NY Times: The Battle Over Fecal Transplantation

NY Times: Drug Companies and Doctors Battle Over the Future of Fecal Transplants

This article highlights a concern that pharmaceutical companies may persuade the FDA to regulate fecal transplants similar to medications.  This will exponentially increase the cost and limit the access to beneficial human excrement. Thanks to one of my sons for pointing out this commentary to me.

An excerpt:

As pharmaceutical companies seek to profit from the curative wonders of human feces, doctors worry about new regulations, higher prices and patients attempting DIY cures…

The clash is over the future of fecal microbiota transplants, or F.M.T., a revolutionary treatment that has proved remarkably effective in treating Clostridioides difficile, a debilitating bacterial infection that strikes 500,000 Americans a year and kills 30,000…

At the heart of the controversy is a question of classification: Are the fecal microbiota that cure C. diff a drug, or are they more akin to organs, tissues and blood products that are transferred from the healthy to treat the sick? The answer will determine how the Food and Drug Administration regulates the procedure, how much it costs and who gets to profit…

Human feces, it turns out, are a potential gold mine, for both medical researchers and drug makers…

Inspired by the success of fecal transplants for C. diff, scientists are racing to develop similar treatments for an array of ailments and disorders, among them obesityautismulcerative colitis, and Alzheimer’s and Parkinson’s diseases…

For now, most of the material used in fecal transplants comes from OpenBiome, the public stool bank in Cambridge …The material comes from donors who earn $40 a pop and must pass intensive screenings and regular medical checkups. “It’s harder to become a stool donor than it is to get into M.I.T.,” said Carolyn Edelstein, who runs the organization…The F.D.A. has ramped up oversight of OpenBiome’s production, leading to more rigorous testing and higher prices, which will double to $1,600 this month.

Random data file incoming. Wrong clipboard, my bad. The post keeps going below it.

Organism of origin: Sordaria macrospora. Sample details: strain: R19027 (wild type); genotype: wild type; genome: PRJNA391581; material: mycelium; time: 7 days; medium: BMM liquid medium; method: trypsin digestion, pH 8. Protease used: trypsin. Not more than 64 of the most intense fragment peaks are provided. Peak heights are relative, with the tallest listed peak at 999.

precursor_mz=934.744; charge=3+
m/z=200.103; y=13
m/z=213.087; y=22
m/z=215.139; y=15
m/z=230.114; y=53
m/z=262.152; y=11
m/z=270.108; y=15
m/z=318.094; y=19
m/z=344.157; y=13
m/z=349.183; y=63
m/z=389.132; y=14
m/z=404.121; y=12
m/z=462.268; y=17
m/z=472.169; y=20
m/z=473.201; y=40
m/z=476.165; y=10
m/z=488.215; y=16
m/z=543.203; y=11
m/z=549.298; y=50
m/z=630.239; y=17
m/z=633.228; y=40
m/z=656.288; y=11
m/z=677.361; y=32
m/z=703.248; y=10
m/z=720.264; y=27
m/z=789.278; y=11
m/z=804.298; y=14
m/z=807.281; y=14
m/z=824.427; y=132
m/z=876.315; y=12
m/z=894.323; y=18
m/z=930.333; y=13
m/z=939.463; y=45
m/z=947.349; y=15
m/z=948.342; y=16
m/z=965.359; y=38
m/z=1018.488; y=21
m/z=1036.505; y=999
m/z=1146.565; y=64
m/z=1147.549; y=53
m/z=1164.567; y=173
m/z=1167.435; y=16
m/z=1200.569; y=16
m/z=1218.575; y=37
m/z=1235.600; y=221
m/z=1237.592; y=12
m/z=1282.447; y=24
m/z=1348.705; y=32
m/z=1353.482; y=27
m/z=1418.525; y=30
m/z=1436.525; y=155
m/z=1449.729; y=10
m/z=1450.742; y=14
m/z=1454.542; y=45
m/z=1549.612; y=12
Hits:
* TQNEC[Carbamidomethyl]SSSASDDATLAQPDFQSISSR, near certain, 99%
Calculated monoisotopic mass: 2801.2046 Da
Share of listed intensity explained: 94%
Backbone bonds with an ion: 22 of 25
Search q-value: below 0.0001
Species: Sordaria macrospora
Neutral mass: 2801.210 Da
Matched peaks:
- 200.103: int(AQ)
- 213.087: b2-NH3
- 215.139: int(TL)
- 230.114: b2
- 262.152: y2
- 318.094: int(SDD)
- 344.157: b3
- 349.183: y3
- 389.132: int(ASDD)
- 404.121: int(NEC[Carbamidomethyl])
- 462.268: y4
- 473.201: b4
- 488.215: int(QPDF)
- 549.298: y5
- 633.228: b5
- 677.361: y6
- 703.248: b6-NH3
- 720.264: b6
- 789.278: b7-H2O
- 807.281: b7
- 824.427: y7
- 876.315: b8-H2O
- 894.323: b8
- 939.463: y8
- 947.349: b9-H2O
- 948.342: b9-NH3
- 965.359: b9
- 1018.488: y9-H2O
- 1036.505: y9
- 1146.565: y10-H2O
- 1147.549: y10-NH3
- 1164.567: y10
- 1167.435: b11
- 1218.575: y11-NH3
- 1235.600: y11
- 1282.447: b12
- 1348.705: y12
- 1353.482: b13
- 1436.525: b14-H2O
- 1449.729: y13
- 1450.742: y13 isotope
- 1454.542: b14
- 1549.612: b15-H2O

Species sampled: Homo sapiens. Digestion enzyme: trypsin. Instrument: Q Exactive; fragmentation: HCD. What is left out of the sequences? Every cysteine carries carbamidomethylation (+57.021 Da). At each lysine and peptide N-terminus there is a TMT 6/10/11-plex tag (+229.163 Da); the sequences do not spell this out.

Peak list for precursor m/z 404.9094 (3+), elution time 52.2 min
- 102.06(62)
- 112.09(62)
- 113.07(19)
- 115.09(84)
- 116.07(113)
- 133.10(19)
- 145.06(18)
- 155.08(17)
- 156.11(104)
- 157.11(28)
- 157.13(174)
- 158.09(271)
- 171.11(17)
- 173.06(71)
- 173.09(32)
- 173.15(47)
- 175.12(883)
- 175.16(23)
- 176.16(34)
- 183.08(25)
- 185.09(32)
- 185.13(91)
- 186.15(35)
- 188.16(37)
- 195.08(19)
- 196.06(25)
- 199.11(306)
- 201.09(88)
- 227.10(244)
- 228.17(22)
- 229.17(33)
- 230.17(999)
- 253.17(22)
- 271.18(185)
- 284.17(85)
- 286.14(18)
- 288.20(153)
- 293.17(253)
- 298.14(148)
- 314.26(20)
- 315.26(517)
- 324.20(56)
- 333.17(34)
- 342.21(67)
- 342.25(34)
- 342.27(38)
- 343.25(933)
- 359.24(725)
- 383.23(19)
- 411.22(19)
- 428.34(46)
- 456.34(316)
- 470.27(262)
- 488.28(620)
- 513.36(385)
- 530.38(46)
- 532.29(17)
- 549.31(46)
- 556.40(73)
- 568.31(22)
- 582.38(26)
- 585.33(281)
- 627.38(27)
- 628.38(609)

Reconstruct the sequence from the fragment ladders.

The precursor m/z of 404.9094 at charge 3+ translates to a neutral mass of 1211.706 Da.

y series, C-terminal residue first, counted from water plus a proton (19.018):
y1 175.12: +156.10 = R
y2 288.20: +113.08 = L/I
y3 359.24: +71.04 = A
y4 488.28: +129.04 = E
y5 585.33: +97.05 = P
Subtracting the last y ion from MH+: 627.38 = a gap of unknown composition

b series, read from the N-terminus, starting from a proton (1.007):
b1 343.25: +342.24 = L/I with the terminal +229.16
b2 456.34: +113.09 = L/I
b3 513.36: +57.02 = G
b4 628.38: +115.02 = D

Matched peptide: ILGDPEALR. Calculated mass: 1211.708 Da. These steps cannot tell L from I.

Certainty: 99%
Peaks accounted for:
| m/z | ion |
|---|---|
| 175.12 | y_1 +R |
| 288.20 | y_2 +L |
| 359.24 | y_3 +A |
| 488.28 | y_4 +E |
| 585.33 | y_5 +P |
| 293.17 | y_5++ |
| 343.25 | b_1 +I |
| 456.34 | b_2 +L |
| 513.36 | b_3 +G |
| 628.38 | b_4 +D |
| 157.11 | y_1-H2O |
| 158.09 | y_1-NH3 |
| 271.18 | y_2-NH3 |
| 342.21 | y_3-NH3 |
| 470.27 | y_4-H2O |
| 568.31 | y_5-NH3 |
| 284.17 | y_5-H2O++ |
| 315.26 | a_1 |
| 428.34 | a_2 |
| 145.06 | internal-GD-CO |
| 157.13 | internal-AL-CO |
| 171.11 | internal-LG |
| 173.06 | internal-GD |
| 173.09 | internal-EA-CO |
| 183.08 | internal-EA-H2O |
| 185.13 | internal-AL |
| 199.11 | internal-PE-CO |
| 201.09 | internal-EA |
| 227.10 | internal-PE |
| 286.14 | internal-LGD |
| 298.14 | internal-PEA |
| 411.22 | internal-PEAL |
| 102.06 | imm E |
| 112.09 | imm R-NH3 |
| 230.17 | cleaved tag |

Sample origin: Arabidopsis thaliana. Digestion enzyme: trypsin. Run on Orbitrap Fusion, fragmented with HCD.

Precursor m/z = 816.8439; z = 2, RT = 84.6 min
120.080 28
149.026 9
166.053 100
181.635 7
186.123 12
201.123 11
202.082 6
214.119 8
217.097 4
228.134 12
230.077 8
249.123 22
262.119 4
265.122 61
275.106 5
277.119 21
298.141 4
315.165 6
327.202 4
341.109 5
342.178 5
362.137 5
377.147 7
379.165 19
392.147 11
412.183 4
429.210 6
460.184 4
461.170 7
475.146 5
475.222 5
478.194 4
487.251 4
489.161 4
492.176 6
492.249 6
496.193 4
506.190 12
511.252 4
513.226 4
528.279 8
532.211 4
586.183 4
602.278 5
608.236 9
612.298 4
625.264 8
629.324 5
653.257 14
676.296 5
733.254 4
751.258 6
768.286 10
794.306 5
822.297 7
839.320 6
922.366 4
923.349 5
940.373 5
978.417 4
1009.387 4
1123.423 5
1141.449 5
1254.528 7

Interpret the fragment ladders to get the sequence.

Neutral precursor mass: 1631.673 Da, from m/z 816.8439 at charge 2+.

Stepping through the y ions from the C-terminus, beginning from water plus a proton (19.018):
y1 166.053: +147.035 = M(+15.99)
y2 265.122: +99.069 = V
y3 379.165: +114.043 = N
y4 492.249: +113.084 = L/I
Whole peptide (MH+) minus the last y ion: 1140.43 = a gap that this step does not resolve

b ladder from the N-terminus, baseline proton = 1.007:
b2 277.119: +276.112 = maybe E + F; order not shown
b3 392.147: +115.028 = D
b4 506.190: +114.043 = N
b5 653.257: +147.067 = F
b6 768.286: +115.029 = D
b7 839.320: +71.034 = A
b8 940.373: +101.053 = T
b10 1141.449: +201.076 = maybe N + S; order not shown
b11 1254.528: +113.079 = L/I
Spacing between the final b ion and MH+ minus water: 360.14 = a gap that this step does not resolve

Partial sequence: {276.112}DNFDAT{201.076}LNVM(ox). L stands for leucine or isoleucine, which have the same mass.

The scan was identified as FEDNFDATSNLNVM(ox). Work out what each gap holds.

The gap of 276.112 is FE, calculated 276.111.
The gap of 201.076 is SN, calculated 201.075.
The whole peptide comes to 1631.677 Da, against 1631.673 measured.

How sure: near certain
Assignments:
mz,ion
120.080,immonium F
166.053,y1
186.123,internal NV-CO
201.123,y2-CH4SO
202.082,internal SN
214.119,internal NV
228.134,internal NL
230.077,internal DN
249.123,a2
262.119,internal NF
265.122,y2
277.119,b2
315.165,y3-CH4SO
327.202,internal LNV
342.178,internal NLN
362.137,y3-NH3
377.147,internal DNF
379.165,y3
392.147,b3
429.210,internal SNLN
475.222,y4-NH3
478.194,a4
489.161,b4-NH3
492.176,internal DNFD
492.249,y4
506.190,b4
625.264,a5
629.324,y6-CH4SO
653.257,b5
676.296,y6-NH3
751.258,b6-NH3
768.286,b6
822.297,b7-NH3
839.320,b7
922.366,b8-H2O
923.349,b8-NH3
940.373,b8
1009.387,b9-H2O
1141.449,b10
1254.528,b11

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From NY Times Twitter Feed

FMT in the “Real World”

At DDW 2016, OpenBiome presented data (abstract Su1737) from 2,050 patients who received fecal microbiata transplants (FMT) in “the real world.”

Key findings:

  • Overall, 84% clinical cure rate with a single treatment
  • 85% of patients were treated with FMT via colonoscopy (250 mL) and 15% via nasal tube (50 mL). Nasal tube administration had a lower clinical cure rate of 77.9%, compared with 85.1% who had FMT via colonoscopy.

More information on this study: “Closet Thing to Miracle Cure”: Study Confirms Benefit of FMT in C difficile  Gastroenterology & Endoscopy News July 2016  This link also presents data on use of FMT in ulcerative colitis and the use of capsule FMT.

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Lymphonodular Hyperplasia2

NY Times: “Should We Bank Our Own Stool?”

A provocative article poses the question: Should we bank our own stool?

Here’s an excerpt:

The scientific term for this is “autologous fecal transplant.” In theory, it could work like a system reboot disk works for your computer. You’d freeze your feces, which are roughly half microbes, and when your microbiome became corrupted or was depleted with antimicrobials, you could “reinstall” it from a backup copy.

That damage from antibiotics may not be trivial. Studies have linked antibiotic use early in life with a modestly increased risk of asthma,inflammatory bowel diseaseobesity and rheumatoid arthritis. These are associations, of course; they don’t prove that antibiotics cause disease…

Almost 60 years later, the “fecal transplant” is a cutting-edge treatment for the pathogen Clostridium difficile, a bug that kills 29,000 yearly and infects nearly half a million…